Bluefield Daily Telegraph, Bluefield, WV


July 16, 2013

Job creation — Innovative projects in McDowell

A pair of recent announcements from McDowell County are good examples of officials thinking outside the box when it comes to job creation.

The same county that took the innovative approach of converting an old hospital into a county-managed state correctional center is now hoping to expand the structure in order to accept an additional 144 state inmates. Also of unique note is a new tent-repair job-creation project at the National Guard Armory in Welch.

As part of the new National Guard initiative, damaged military tents from different hot spots across the world, including Afghanistan, will be repaired by a team of about 15 non-military workers in McDowell County. The tents will be shipped to the National Guard Armory in Welch where the team of workers will make the repairs. Potential candidates are still being interviewed for the positions, according to county Economic Development Authority Director Peni Adams.

Adams said the crews repairing the tents will work four days a week, 10 hours a day.

More than 50 candidates have already applied for the 15 positions. Adams said tents will be shipped to McDowell County each Monday and shipped out on Thursdays to either a storage facility or new military destination.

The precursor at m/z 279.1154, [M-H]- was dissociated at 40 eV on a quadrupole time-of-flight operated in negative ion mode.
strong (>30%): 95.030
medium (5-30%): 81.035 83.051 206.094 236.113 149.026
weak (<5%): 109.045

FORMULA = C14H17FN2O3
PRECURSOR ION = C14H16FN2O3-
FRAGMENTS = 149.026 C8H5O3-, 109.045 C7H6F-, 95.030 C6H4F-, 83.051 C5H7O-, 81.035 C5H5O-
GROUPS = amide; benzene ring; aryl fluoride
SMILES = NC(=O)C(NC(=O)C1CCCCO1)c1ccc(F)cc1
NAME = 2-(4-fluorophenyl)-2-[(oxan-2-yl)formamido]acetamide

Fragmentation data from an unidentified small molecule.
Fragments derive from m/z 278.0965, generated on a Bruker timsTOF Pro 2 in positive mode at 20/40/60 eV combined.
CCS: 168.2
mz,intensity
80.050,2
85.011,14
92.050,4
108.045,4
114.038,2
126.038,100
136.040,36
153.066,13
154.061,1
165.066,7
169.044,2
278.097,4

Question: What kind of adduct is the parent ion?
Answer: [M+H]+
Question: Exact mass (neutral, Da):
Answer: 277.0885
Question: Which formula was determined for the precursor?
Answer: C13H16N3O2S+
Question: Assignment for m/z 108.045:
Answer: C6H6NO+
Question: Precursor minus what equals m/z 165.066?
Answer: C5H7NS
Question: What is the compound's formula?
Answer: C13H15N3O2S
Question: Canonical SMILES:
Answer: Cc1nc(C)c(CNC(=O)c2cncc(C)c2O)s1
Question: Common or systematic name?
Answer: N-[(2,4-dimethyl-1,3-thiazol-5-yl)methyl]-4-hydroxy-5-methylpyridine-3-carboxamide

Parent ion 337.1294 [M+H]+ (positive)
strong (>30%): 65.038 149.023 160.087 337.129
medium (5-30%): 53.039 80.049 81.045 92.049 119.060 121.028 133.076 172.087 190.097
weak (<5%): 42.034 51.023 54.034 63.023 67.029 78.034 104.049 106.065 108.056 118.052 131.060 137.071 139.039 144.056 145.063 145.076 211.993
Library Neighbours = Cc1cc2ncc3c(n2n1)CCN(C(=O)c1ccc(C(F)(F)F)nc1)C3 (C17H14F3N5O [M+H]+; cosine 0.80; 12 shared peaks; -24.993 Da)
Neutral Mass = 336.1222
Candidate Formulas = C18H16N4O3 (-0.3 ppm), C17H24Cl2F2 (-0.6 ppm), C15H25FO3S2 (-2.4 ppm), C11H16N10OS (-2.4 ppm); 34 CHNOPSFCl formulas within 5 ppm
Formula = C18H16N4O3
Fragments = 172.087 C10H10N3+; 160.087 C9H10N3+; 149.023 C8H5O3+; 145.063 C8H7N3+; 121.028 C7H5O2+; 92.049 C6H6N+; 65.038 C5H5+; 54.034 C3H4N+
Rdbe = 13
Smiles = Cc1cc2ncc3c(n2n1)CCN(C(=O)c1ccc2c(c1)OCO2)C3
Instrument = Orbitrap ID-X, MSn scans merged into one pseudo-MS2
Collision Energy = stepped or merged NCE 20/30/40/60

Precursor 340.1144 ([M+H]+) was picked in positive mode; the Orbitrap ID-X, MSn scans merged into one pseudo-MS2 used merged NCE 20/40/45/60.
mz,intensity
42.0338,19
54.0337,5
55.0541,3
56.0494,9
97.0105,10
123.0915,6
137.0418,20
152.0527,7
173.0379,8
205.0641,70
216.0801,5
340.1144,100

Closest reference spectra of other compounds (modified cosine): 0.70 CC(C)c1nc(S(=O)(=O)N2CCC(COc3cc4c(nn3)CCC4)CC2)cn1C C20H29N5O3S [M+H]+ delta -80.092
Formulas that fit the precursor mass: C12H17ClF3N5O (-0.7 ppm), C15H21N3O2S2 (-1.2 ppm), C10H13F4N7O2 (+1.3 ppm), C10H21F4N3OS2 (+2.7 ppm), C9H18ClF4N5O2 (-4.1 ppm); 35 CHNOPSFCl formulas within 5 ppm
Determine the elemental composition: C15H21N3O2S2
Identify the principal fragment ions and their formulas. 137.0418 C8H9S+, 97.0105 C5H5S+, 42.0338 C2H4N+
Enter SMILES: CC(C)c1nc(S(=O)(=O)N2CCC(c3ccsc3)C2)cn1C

The old Stevens Clinic hospital was converted into a prison by the county in 2006. The facility can currently hold about 322 inmates at one time. The prison employs about 150 people. The proposed expansion would allow the county-managed Stevens Correctional Center to house an additional 144 state inmates and potentially add new jobs.

A structure located behind the prison that once housed the nursing quarters at the old hospital would be renovated to help hold the additional inmates. The building was recently acquired by the EDA.

The expansion project is estimated to cost $4 million. Adams said county officials are still working to find the funding necessary to complete the renovation project. State inmates are incarcerated at the county-managed facility as part of an agreement between the McDowell County Commission and the state Department of Corrections.

Both the tent repair, and the prison expansion, are innovative projects that will create additional jobs for McDowell County. The county’s EDA, and its three elected county commissioners, are to be applauded for their willingness to explore unconventional ideas when it comes to job creation.

An aggressive attitude, and a willingness to explore all options when it comes to job creation, is a welcomed trait among the McDowell County leaders.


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